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Pat and Lyle left ECM because they felt Eicher was putting a damper on what they wanted to do musically. Although the things production wise that were on their ECM records have always stayed with them in certain degrees to this day. If one heard Lyle Mays' Geffen debut without knowing they switched labels from ECM to Geffen you would think it was an ECM recording from the production. The engineer is Jan Erik Kongshaug. I have heard admittedly only Jarrett and Metheny on ECM (thus the 9 ECM's in my collection) but they are a very unique label. The minimalism on the covers is striking. Didn't Steve Reich record "Music for 18 Musicians" first on ECM?

Edited by CJ Shearn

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Indeed Reich recorded Music for 18 on ECM.

Anyone who thinks the label is cold and clinical should give the recent release by Savina Yannatou a listen. Those first two cuts are on fire!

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on Jarrett's latest disc "Up For It" the sound is amazing. Although I don't have a super system, a good one nonetheless. The sound is great, rich bass from Peacock (not the crappy DI stuff we've discussed in another thread) and I feel like I'm right behind DeJohnette's cymbals. Funny thing too, you can hear a dog barking in the distance after the first tune, wonder why Keith didn't tell it to shut up first ;) Oh yeah, has any one heard Keith's "Spirits"? I heard "Spirits 17" during a tribute to him broadcasted from Swedish TV over the net, the Polar Music Prize ceremony. What is the general opinion of that "Spirits" record? to me it seems like a sincere effort but an overindulgence in a concept, in a similar way to Pat Metheny's "Zero Tolerance For Silence" (which is intriguing) Spirits wouldn't be a record I'd buy anytime soon, still trying to buy more trio recordings then eventually the solo and European Quartet stuff.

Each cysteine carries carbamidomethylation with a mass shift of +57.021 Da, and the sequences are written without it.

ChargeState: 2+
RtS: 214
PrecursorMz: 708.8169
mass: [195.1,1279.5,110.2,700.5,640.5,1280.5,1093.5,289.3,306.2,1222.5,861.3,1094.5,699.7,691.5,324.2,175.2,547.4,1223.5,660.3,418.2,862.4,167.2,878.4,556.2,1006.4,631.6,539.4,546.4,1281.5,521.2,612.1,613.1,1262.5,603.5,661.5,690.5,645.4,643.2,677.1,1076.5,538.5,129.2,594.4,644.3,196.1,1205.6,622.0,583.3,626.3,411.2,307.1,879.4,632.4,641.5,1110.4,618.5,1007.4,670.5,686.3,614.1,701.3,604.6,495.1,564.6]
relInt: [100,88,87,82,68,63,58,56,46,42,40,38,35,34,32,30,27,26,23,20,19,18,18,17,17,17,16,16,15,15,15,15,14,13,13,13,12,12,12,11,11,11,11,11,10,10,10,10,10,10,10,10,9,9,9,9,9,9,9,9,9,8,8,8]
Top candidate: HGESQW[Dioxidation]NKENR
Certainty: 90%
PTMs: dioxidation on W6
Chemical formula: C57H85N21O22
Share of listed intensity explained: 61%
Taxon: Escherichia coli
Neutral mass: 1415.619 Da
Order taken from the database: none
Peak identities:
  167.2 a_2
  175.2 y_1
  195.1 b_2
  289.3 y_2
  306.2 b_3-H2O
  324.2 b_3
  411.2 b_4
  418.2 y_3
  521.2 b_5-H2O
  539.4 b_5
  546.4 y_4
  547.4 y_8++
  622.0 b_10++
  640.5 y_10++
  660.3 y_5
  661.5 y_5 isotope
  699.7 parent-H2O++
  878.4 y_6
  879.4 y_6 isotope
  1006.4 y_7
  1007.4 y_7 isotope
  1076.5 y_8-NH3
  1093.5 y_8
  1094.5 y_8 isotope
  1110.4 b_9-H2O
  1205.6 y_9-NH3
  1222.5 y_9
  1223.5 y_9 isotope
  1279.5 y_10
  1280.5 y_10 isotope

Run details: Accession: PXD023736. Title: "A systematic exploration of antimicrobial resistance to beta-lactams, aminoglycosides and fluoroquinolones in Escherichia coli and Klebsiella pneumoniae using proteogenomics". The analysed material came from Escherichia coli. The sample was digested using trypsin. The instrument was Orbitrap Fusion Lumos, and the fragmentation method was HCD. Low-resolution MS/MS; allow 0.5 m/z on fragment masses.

Edited by CJ Shearn